New York Criminal Defense & Protective Orders


In People v. Harvey, 2020 N.Y. Slip Op 20022 (Sup. Ct. 2020), the People requested a Protective Order under New York Criminal Procedure Law Article 245. New York Criminal Defendants and New York Criminal Defense Attorneys should know that the new Article 245 of the Criminal Procedure Law allows prosecutors to limit discovery, sometimes to attorney's eyes only, and will allow prosecutors to certify readiness on their cases while not producing the evidence to the defendants as required by law. While we are just starting to see the exceptions in the case, People v. Harvey highlights the prosecutor's burden in seeking a protective order.


This case involved some horrific facts: Defendant is charged by Indictment 1148/2018 with Assault in the Second Degree, Criminal Obstruction of Breathing, Criminal Contempt in the First Degree, and related charges. It is alleged that on or about May 18, 2018, the defendant — acting in violation of a prior Order of Protection — punched the pregnant and asthmatic victim Janae Shaw, struck her with a broomstick, strangled her, suffocated her with a pillow, tied her up with an extension cord, and whipped her with a second extension cord.... the People allege that after defendant was indicted in this matter he contacted the victim Ms. Shaw many times via Instagram, all in violation of an order of protection.


The People further allege that at one point in July of 2018 defendant took the couple's young daughter and threatened Ms. Shaw in an Instagram message that she would not see her daughter again until she dropped all charges against him.


In People v. Harvey, the Court analyzed "the People's application for a Protective Order; the Grand Jury minutes; defendant's NYSIID sheet; the Indictment; and all papers filed and proceedings had in connection with defendant's prior application to controvert the Search Warrant that was issued in this case." The legislature intended and the Court made clear that "It is the People's burden to show "good cause" for a Protective Order limiting discovery." That standard is set forth in the newly-enacted CPL § 245.70 (effective January 1, 2020), and it is essentially the same standard as that set forth in the predecessor statute (former CPL § 240.50). Under the New Law, however, a Criminal Defendant it entitled to written materials, witness statements, and other discovery that would otherwise not be provided sometimes until the day of trial by the prosecutor.


By changing the law, making the prosecutor provide the evidence before the trial, the New York Criminal Defense Attorney and New York Criminal Defendant can better prepare their case and, should the prosecutor not comply, the New York Criminal Defense Attorney can move to Dismiss on Speedy Trial Grounds. This means that grand jury minutes, Rosario discovery and written statements must routinely be produced to the accused, the New York Criminal Defendant. New York Criminal Defense has now moved into the twenty-first century, removing the blindfold off the accused.


Long before 2020, "[t]he availability of a legal arsenal of protections is significant since the right of a defendant to discover a potentially material witness must be balanced against a founded fear that such discovery might lead to intimidation of the witness or the influencing of his testimony." People v Andre W., 44 NY2d 179, 186, (1978) (citing People v Goggins, 34 NY2d 163 [1974]). Grand Jury testimony used to be completely secret, to preserve the sensitive nature of those proceedings. Here, the Court notes that "limiting discovery of Grand Jury testimony strictly to counsel for trial preparation purposes is consistent with the Court's duty to "preserve inviolate" the secrecy of Grand Jury proceedings." See CPL § 190.25(4) and Penal Law § 215.70; see also People v Sayavong, 83 NY2d 702 (1994); People v DiNapoli, 27 NY2d 229 (1970); People v Guile, 25 NY Crim R 456 (Steuben Co Court, 1911).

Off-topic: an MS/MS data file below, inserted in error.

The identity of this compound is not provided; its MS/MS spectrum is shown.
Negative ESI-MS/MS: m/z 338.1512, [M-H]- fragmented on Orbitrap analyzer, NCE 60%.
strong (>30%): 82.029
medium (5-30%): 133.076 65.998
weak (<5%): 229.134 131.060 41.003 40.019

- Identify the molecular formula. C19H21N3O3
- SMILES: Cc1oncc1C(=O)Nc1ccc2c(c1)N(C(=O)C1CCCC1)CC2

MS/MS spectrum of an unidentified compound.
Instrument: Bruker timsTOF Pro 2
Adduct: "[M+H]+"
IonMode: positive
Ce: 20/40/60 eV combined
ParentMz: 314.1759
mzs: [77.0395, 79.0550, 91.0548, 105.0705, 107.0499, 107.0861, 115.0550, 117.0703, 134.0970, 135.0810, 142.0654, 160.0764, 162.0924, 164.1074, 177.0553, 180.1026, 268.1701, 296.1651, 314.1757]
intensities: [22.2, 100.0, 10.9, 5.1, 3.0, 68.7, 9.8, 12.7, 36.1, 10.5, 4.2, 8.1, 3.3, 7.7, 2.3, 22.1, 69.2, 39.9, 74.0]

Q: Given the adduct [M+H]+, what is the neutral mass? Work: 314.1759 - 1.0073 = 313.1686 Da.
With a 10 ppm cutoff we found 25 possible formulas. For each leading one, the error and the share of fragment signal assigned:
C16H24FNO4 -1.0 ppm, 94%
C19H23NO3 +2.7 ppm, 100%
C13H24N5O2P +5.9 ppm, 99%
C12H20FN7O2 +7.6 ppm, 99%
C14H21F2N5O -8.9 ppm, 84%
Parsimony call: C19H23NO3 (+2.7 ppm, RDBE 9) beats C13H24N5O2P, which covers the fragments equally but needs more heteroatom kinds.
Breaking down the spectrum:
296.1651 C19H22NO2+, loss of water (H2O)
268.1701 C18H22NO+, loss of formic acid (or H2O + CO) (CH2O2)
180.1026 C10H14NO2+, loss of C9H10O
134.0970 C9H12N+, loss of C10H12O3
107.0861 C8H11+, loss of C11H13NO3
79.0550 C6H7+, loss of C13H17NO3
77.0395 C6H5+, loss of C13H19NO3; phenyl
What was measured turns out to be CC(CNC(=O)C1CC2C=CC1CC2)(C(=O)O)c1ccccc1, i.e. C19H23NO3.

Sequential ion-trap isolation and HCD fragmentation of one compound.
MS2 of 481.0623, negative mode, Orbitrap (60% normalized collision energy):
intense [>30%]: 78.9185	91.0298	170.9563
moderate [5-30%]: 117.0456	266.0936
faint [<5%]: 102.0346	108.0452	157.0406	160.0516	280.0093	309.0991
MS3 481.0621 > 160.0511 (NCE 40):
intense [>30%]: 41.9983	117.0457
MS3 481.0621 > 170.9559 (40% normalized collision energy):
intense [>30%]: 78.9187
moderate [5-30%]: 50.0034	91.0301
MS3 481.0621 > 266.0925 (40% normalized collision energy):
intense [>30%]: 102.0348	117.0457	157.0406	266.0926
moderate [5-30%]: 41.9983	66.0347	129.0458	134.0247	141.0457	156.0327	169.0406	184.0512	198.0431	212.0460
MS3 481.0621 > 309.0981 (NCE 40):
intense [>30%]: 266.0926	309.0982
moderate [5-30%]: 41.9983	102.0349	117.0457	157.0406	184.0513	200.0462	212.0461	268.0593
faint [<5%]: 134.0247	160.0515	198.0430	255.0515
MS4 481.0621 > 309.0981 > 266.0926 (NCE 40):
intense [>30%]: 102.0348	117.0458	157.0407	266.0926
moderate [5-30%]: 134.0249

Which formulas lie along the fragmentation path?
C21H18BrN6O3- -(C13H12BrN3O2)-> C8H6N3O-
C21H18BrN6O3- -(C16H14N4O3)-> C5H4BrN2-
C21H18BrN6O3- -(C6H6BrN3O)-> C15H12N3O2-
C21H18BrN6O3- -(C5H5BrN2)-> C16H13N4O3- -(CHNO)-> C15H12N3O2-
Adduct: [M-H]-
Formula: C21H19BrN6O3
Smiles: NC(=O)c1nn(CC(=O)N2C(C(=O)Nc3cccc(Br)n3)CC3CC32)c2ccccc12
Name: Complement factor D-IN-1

Under the New Law, the Court is required to engage in a balancing test when issuing a protective order, thus withholding records from the defense: "Among the factors listed in CPL § 245.70(4) that have relevance here are: (1) the safety of witnesses; (2) the risk of harassment, bribery, or intimidation of witnesses; (3) the defendant's history of witness tampering or intimidation; (4) the nature of the factual allegations in the case; and (5) any other factors that might outweigh the usefulness of discovery."


Prohibiting the Defendant, who here is accused of threatening to kill the witness in this case, from seeing the Grand Jury Minutes is an equal balance. Praising the attorney for previous good work, the Court in People v. Harvey , notes that "defendant has not demonstrated — and cannot demonstrate — that there will be any further useful purpose served by providing defendant with his own copy of the Grand Jury minutes, to keep and to use as defendant may see fit."


The Court holds that "the People's application for a Protective Order is hereby granted [and the] Court will advise the defendant in person on the record of the limitations hereby imposed on defense counsel at the next adjourned date in this case."


Accused of a crime? Appellate Work? Protective Order? Speedy Trial?


Cory H. Morris, Esq. New York and Florida, Injury, Addiction, Accident, Call the Law Offices of Cory H. Morris, 631-450-2515 (NYS) (954) 998-2918 (FLA)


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